Statistical analyses

Items were recoded into dichotomous (“indicated support” versus “did not indicate support”) or trichotomous categories (“strongly support”, “somewhat support”, “did not indicate support”) and treated as ordinal variables, with a higher value representing more support for the specific measure. “Don’t know” and “refused” responses were classified as “did not indicate support”. Confirmatory factor analysis using this a priori classification structure was conducted using LISREL 8.3.31,32 Confirmatory factor analysis allows the statistical testing of a theoretically derived factor structure. The factor structure consists of variables grouped into coherent subsets (factors). Underlying processes that create the correlations among the variables are reflected in the factors. A factor, or latent variable, represents the underlying dimension that unifies the variables that load on it. As the variable items in this study had ordinal scaling, statistical analysis based on Pearson correlations would lead to biased results. Therefore, we used a LISREL analysis based on polyserial and polychoric correlation coefficients to obtain unbiased results with regards to the underlying factor structure. The results of a confirmatory factor analysis can be depicted in a path diagram.33

To make use of the full sample of respondents, respondents who indicated they did not think cigarette packaging was within the government’s jurisdiction were classified as “did not indicate support” (for plain packaging of cigarettes), a conservative imputation.

Because the confirmatory factor analysis supported the existence of the three hypothesised categories (see fig 1 and results below), scale values for the three factors (Voters, Tobacco industry, Other interest groups) were computed using loadings as weights. Higher scale values indicate stronger support for the cluster of underlying measures. Items were standardised with a mean of 0 and a variance of 1 to form the scales because response categories varied across items. In this way, all items were given the same potential weight within a factor. Construct validity of each scale was investigated by examining scale means by both smoking status and political party. Non-smokers were expected to show more support than smokers, as reported previously among studies of the general public34–37 and one study of US legislators.38 Support for tobacco control policies was expected to decrease from left leaning to right leaning party affiliation. Of the major political parties in Canada, the New Democratic Party is considered to have the most left leaning views; the Parti Québécois is also on the left; the Liberal Party is about centre; the Progressive Conservative party is considered right of the Liberals, and the Reform Party is considered right of the Progressive Conservatives.39–41 At the time of the Canadian Legislator Study, Liberals governed at the federal level, and in Newfoundland, Nova Scotia, New Brunswick and Prince Edward Island. The Progressive Conservative party formed the government in Ontario, Manitoba, and Alberta, and the New Democratic Party governed in Saskatchewan, British Columbia, and the Yukon. The Parti Québécois governed Quebec. Legislators in the Northwest Territories do not have party affiliations.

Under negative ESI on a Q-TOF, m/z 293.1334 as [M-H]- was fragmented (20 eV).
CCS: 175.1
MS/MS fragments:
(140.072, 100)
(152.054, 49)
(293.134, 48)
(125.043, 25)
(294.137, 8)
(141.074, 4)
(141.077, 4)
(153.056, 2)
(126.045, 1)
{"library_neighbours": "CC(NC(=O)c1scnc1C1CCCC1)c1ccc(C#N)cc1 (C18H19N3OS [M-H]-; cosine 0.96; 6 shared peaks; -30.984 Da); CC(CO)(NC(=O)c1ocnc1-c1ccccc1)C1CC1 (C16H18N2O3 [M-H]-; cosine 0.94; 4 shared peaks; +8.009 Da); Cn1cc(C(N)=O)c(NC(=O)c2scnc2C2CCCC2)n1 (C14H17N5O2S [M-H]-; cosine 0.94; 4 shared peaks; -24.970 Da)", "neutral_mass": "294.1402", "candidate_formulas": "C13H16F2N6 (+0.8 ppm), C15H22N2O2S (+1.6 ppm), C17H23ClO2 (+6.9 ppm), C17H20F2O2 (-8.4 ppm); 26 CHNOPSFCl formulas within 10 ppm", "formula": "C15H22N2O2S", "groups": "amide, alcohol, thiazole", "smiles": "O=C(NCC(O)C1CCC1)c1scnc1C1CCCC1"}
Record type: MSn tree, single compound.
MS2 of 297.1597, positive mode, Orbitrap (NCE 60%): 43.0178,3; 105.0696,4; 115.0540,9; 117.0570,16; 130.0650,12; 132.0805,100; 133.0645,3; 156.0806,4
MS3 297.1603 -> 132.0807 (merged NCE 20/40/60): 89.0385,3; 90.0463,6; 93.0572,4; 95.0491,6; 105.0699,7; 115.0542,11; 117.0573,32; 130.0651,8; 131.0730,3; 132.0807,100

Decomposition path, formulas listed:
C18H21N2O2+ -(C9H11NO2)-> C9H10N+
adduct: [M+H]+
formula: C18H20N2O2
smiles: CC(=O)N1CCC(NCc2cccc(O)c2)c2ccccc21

Figure 1

Path diagram for factor model.

Bivariate relations between each of the three scales and a number of explanatory variables were examined using linear regression. Explanatory variables were: political factors (party affiliation, membership in a governing party, position as cabinet minister, and three measures of political ideology); personal characteristics (age, sex, and educational attainment); tobacco experiences (smoking status and family death caused by smoking); knowledge about tobacco’s harmful effects (second hand smoke, tobacco addiction, the higher number of tobacco caused deaths compared to those caused by alcohol); and interest group saliency (tobacco industry presence in electoral district, perception of whether the tobacco industry provided jobs in the electoral district, receptivity to tobacco related contact from non-profit health lobbyists and from medical association lobbyists).

Items retained in the final multivariate model were those that had a significant association (p < 0.05) with at least one of the scales in the bivariate analysis; two additional items were also dropped.§ All scale analyses were conducted using the statistical program Stata.42

RESULTS

Model fit